Her bold acrylic paintings play with geometric forms inspired by patterns found in Coast Salish weaving and design. She fuses ancestral knowledge and a deep connection to her culture with contemporary techniques and styles.

From the Reach

“The works recount aspects of Stó:lō stories and worldview, while simultaneously drawing from her lived experience and our collective immersion in popular culture. [Victor’s] practice considers gender and sexuality, community, interconnectedness, land and sustainability.”

Stretchers, Headers & Footnotes

Spools of slender string line the walls in Lyndl Hall’s installation examining the role of the red brick building in colonial expansion. She calls these mock-ups of a mason’s form line the precursor to the weight of colonialism.

Now based in Calgary, Hall became intrigued by the Clayburn/Kilgard brickworks of the Fraser Valley after first finding out that the small city she was born in, Pietermaritzburg, KwaZulu-Natal, South Africa, had the largest red brick building in the southern hemisphere. For Hall, this grandiose structure symbolized the exported homeland of the colonialists in South Africa. When she realized there were brickworks in the Fraser Valley too, she connected the two together.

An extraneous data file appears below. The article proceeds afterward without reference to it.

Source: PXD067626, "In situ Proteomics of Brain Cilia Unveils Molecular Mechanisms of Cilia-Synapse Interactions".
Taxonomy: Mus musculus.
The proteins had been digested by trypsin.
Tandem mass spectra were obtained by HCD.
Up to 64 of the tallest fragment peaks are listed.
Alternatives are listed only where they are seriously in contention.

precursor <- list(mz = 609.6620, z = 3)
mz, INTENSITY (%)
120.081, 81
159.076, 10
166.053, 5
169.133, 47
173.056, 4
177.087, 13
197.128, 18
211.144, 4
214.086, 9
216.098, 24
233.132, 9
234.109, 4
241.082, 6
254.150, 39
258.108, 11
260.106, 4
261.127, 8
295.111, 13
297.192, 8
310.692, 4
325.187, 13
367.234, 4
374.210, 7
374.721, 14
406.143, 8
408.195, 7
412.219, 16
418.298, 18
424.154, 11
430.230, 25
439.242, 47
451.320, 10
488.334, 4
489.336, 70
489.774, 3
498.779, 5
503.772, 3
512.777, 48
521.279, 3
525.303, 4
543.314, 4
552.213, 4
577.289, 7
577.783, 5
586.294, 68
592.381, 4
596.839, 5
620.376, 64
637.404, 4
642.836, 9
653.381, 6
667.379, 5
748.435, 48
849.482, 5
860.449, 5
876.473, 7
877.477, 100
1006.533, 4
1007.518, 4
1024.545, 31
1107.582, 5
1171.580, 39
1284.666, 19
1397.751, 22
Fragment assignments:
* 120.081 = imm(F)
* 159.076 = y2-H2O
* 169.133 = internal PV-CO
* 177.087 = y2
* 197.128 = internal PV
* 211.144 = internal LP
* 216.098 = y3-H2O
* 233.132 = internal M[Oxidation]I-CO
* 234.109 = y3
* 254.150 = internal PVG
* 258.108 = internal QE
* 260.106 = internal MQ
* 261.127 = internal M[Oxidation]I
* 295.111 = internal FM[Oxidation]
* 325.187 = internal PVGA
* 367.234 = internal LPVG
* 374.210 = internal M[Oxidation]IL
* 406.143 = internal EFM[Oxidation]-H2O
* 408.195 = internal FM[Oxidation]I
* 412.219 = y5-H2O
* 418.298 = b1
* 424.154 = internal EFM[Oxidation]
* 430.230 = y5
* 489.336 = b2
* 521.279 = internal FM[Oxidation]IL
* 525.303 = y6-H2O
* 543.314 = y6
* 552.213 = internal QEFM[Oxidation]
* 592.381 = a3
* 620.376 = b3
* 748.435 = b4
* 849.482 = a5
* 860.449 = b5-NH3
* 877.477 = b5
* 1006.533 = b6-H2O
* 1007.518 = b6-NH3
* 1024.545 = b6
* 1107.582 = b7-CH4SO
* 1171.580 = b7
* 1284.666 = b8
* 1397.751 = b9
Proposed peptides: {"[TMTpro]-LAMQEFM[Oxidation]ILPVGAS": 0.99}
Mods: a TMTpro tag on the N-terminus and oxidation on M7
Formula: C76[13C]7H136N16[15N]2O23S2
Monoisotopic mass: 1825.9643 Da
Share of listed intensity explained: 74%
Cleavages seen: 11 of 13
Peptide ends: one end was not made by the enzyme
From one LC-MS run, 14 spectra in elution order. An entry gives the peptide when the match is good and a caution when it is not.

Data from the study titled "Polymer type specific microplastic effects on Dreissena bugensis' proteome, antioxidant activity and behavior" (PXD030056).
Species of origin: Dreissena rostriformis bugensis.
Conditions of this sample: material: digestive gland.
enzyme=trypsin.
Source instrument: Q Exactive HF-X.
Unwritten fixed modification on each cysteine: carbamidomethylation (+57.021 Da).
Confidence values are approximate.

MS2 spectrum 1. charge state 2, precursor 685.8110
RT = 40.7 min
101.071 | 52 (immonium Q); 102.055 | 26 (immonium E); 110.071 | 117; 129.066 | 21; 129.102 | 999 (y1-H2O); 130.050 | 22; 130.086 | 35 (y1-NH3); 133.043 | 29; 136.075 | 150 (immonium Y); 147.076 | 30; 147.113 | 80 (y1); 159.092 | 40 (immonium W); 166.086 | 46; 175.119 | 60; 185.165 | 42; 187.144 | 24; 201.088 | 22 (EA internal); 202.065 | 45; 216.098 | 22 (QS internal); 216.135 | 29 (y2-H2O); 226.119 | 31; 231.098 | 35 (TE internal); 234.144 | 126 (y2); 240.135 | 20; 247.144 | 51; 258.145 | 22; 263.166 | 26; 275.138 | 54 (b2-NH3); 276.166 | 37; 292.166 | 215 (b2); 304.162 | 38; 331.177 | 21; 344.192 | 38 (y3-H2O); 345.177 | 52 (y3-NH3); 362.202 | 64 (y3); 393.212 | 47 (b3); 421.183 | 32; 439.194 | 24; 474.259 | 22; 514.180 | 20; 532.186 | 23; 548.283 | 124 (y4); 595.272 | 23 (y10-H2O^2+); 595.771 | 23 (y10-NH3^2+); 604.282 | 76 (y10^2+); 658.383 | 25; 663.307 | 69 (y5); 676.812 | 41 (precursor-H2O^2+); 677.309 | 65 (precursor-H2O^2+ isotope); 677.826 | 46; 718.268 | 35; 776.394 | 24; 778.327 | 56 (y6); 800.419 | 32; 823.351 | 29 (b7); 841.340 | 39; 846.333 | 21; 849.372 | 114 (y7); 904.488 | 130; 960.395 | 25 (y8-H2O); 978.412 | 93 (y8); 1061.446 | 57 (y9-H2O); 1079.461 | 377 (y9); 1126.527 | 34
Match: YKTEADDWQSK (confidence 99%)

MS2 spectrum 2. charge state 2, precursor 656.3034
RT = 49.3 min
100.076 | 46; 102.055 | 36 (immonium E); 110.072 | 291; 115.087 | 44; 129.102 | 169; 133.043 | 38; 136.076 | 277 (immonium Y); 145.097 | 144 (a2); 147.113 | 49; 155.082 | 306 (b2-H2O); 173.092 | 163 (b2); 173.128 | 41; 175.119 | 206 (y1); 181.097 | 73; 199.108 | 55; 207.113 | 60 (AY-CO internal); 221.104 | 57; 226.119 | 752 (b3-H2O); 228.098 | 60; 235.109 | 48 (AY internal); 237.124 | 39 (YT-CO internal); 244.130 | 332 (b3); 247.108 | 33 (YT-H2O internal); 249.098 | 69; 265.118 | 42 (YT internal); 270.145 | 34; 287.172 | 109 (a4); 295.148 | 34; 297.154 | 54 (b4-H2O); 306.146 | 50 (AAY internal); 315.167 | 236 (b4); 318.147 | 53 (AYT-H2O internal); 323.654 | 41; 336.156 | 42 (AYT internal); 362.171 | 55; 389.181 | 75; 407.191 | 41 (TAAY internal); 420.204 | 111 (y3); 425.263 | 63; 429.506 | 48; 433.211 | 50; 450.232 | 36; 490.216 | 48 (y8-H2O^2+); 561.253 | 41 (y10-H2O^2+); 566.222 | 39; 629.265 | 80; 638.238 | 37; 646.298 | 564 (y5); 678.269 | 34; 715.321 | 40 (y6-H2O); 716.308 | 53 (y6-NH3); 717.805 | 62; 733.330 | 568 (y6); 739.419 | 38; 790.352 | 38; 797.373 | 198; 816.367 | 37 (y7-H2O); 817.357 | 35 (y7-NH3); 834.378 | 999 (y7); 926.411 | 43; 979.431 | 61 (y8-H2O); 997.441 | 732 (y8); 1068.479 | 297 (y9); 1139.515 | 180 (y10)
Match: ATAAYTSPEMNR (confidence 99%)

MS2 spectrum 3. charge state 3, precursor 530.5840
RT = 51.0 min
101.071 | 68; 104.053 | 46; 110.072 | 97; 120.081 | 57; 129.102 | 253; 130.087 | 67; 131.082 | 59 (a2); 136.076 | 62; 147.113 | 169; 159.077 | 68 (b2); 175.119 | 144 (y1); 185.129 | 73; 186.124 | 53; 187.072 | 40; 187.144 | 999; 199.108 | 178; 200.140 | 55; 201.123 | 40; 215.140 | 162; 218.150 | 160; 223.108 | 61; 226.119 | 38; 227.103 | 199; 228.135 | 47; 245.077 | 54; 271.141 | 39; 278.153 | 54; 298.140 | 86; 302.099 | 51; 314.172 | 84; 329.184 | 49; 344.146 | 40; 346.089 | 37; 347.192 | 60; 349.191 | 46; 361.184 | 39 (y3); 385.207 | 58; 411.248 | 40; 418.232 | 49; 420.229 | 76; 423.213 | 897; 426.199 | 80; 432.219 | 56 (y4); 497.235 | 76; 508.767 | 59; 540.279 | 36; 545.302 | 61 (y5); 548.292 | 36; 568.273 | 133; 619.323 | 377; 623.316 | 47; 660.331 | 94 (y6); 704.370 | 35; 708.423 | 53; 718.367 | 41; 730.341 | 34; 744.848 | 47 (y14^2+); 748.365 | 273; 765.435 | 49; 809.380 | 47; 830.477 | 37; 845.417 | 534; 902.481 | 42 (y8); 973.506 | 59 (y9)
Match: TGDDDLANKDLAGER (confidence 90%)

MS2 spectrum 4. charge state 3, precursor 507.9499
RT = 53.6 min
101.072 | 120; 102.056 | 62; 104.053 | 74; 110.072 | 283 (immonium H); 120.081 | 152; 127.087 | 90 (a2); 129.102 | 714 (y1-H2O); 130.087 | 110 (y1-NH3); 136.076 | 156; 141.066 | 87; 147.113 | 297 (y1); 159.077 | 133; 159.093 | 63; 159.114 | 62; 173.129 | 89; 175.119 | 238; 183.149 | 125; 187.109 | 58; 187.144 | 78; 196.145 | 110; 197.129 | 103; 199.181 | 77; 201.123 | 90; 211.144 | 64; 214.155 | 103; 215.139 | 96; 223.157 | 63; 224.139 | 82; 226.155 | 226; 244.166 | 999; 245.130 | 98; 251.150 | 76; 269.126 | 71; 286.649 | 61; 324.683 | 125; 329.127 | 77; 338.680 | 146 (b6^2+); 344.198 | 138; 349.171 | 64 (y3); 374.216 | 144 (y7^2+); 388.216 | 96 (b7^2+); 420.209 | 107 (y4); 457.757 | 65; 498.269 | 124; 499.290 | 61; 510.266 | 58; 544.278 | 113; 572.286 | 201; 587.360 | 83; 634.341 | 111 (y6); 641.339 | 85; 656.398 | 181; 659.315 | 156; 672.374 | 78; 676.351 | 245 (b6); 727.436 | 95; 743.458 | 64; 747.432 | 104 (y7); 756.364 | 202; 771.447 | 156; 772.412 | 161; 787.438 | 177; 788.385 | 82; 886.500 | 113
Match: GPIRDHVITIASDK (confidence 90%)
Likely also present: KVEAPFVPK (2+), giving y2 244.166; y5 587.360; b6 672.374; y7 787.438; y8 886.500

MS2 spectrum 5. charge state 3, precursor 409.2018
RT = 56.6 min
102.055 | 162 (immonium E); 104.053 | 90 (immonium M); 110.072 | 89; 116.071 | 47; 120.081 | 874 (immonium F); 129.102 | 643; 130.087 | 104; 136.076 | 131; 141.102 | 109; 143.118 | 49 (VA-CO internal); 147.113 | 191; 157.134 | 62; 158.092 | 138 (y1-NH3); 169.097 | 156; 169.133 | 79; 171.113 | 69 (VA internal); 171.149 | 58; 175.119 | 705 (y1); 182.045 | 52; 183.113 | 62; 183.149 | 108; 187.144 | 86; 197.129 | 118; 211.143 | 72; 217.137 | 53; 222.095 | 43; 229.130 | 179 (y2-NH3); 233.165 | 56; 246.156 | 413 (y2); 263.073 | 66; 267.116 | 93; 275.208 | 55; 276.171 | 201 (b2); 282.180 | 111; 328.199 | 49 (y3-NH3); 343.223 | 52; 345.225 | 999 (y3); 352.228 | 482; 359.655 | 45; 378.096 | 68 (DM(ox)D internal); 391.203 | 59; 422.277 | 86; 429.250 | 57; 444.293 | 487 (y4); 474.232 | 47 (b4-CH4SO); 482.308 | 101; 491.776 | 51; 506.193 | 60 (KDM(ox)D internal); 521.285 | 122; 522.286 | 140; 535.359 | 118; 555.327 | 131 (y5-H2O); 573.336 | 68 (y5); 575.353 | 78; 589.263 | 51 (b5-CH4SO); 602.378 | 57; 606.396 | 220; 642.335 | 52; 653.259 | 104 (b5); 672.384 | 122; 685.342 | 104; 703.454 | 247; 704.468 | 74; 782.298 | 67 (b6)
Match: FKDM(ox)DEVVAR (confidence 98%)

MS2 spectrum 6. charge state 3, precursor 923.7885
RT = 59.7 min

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From ‘Stretchers, Headers & Footnotes’ by Lyndl Hall.

From The Reach

“These disparate sites mirror the establishment of British rule through industry, bureaucracy and architecture. Brick is both a literal and figurative building block for an empire fashioned out of the clay of foreign lands. The exhibition, which draws heavily on the archives of The Reach as well as the Pietermaritzburg archives, consists of a series of drawings, a book work, and installation elements that consider the materials that document and stand for the processes of colonization.”

Check out The Reach’s additional programs and events, and the decolonization and reconciliation theme, including a brunch with the artists (Feb. 4, 10:30 a.m.).  [Tyee]